• ‘A police siege of his house ended peacefully with his surrender to authorities.’
      • ‘I yearn for those days when everything was full of wonder and fun, when kids could play cowboys and Indians in the street with toy guns that did not cause an armed police siege.’
    2. 1.2 A prolonged period of misfortune.
      ‘I've been having a siege of headaches’


  • lay siege to

    • Conduct a siege of (a place)

      ‘government forces laid siege to the building’
      figurative ‘the press laid siege to her apartment’
      • ‘The Takeda army that laid siege to Nagashino castle consisted of 15,000 men, of whom 12,000 took part in the subsequent battle.’
      • ‘Read Michael Crichton's Timeline and, on a misty day, it is easy to imagine medieval armies laying siege to these fortresses.’
      • ‘After the battle the English expeditionary force landed and laid siege to Rounai.’
      • ‘The objective was to silence the forts so that minesweepers could clear the minefields to allow the fleet to force the Dardanelles and lay siege to Constantinople (now Istanbul).’
      • ‘True to form the press were preparing to lay siege to the two family homes.’
      • ‘A generation ago, mounting an expedition meant drafting a herd of porters, slogging loads of gear to a rocky base camp, and laying siege to a Himalayan peak.’
      • ‘My parents told me that I really had to speak to the press, who were laying siege to the hospital.’
      • ‘They combined forces and actually laid siege to Aleppo itself.’
      • ‘The Iliad covers just a few weeks of the tenth year of the long period over which the Greek forces laid siege to the city of Troy.’
      • ‘In December 1880 the Boers rose in revolt, laying siege to isolated British garrisons.’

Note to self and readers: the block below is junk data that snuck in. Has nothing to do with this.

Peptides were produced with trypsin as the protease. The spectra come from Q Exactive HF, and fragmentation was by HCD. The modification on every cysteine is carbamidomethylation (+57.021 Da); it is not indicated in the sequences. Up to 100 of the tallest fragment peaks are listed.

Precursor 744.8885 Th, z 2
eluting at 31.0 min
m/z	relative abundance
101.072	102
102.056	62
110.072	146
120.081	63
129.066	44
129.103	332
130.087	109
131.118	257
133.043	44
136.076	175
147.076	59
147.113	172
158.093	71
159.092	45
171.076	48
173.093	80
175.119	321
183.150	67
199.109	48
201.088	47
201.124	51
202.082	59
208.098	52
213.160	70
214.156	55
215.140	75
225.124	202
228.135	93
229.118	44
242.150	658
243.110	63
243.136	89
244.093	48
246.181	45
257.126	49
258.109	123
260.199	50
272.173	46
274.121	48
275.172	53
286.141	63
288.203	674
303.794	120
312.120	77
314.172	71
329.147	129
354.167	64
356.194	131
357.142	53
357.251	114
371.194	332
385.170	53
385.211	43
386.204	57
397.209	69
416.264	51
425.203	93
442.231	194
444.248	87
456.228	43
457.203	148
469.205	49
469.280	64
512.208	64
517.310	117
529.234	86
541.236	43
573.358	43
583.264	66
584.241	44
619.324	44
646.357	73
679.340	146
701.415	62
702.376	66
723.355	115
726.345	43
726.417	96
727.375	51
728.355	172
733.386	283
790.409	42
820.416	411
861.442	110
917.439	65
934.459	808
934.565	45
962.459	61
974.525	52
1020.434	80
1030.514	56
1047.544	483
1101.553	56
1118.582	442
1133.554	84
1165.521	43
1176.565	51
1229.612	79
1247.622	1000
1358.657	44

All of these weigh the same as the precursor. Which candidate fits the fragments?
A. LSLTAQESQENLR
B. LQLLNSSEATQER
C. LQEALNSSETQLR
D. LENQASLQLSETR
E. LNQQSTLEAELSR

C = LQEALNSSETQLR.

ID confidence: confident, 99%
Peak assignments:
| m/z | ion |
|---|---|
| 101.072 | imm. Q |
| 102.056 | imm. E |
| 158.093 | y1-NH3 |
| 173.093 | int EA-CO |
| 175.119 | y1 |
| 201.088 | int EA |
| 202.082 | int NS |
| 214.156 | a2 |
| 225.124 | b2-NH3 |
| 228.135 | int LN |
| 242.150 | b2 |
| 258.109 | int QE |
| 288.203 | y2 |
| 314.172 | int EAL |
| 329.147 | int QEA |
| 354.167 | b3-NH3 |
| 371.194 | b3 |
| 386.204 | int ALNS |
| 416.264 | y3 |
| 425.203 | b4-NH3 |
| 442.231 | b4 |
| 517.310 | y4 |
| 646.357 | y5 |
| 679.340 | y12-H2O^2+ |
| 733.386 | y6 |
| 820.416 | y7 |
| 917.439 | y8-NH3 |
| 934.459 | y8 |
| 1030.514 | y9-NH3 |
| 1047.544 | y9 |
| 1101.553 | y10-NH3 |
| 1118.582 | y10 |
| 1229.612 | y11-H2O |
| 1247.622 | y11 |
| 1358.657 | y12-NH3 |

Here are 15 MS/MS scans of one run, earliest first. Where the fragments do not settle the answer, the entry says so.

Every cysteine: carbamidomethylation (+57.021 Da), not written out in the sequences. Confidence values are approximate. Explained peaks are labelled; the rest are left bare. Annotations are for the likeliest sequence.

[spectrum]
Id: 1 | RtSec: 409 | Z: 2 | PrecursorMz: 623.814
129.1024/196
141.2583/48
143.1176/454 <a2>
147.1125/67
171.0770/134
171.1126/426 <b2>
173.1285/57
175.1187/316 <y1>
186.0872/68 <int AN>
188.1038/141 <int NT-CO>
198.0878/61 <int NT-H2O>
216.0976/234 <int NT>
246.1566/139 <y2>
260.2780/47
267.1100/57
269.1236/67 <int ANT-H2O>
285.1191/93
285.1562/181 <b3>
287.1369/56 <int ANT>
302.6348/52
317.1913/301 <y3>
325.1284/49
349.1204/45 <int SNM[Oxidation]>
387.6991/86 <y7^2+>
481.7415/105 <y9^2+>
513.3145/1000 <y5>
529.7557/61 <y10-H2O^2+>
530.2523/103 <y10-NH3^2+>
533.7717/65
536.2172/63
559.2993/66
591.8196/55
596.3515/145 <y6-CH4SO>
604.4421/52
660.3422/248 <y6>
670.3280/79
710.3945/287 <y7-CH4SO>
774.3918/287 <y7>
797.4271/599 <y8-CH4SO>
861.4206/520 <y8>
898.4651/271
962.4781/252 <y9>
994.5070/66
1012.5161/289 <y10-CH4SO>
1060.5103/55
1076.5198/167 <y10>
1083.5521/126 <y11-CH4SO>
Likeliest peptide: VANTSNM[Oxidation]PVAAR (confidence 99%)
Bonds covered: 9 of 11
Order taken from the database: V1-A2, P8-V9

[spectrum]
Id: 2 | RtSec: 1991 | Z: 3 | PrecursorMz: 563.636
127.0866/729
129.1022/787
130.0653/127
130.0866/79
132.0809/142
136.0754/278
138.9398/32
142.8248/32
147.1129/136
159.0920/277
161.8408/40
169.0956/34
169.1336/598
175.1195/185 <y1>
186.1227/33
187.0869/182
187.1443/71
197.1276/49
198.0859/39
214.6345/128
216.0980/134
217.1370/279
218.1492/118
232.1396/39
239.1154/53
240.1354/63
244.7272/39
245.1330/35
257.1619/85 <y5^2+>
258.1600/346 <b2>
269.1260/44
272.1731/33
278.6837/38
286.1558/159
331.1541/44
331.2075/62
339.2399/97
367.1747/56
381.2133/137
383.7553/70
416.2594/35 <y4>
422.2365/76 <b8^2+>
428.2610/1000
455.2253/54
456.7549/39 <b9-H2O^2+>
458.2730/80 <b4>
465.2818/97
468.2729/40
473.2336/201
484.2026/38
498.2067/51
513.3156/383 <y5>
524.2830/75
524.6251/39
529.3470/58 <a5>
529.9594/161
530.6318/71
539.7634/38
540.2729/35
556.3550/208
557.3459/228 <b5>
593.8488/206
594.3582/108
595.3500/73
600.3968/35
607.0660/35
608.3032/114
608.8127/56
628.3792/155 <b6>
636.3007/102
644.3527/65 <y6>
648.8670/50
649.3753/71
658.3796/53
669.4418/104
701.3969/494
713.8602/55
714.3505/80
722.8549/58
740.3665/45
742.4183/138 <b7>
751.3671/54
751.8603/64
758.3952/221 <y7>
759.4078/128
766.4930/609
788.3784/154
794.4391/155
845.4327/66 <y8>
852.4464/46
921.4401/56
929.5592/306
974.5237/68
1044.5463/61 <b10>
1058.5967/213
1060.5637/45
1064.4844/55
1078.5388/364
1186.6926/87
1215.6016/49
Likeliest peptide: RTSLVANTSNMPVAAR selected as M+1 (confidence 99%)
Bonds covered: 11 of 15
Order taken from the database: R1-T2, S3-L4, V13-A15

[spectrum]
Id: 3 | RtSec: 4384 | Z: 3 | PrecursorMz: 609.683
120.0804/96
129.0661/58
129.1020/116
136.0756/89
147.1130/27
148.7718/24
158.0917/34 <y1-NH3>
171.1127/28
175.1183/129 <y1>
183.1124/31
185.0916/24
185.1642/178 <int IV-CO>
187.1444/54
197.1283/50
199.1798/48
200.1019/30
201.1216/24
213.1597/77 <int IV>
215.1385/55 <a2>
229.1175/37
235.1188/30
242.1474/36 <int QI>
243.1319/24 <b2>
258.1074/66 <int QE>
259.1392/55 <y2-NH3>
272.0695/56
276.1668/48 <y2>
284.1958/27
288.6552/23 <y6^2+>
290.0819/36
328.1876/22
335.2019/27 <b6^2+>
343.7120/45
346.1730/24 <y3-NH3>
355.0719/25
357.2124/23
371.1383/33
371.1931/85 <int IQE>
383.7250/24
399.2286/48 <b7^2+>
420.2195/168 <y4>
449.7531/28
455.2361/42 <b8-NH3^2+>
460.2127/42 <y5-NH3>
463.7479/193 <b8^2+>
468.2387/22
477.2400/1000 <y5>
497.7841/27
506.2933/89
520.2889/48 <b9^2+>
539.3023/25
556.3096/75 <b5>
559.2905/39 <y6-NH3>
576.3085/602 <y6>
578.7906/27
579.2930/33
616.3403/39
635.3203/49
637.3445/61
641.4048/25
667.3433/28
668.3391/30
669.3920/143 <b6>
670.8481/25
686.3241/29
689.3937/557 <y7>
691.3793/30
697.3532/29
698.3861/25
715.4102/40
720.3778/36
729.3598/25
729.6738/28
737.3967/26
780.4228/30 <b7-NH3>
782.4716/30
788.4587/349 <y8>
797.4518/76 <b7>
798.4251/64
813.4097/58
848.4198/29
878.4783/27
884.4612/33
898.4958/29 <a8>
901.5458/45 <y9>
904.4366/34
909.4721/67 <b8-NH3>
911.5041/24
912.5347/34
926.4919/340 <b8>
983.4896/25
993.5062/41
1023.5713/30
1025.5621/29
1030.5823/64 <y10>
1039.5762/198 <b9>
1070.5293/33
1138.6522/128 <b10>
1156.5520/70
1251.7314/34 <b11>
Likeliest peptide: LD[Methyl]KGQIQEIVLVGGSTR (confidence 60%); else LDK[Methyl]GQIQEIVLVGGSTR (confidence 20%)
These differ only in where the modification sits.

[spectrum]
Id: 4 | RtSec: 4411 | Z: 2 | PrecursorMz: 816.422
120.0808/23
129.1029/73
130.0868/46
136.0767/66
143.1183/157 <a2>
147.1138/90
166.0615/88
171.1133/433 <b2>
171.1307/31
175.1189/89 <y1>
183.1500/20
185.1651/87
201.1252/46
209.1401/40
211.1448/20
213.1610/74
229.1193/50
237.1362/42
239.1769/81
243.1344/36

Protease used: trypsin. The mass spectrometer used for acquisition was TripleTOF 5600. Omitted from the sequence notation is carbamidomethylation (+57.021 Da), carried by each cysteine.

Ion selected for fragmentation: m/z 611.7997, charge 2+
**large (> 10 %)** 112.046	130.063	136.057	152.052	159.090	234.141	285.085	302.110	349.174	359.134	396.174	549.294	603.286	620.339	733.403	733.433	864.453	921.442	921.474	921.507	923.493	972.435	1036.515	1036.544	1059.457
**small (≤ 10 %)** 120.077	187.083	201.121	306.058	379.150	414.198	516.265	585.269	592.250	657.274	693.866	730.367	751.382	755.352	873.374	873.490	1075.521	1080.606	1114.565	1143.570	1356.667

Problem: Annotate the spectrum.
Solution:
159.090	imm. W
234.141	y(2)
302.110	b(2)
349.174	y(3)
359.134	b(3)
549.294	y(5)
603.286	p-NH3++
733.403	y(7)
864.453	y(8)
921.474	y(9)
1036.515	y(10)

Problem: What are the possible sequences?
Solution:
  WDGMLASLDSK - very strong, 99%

barricade, close up, block off, shut off, seal, bar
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  • under siege

    • (of a place) undergoing a siege.

      ‘the fort had been under siege by guerrillas since June’
      figurative ‘we are under siege from budget cuts’
      • ‘Against his instructions, he elected to stay and defend the capital, Khartoum, which came under siege from the Mahdi in May 1884.’
      • ‘It is clear Helen has not been happy in Troy either - especially during the years Troy has been under siege by invading Greeks.’
      • ‘These women have lost loved ones, they face their daily fears and campaign under siege.’
      • ‘But how could one hide the fact that their capital was under siege by an army of rebels?’
      • ‘The one site that was not under siege was City Hall, where Seb Ommati was sitting down to a steak dinner with his ward and the mayor of the city.’
      • ‘The island had been under siege for several months by a fleet of pirate vessels, and the two had gone on a quest to solve their problem.’
      • ‘Manstein believed three or four divisions could keep the fortress under siege.’
      • ‘As I have long suspected, Bellandor perished by his own hand when the city he helped defend was under siege.’
      • ‘Sometimes my parents got a little suspicious as to where I was disappearing every time our village was under siege.’
      • ‘At the time it felt like we were surrounded by an army, properly under siege.’
      besieged, under siege, blockaded, surrounded, encircled, hemmed in, under attack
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Middle English: from Old French sege, from asegier ‘besiege’.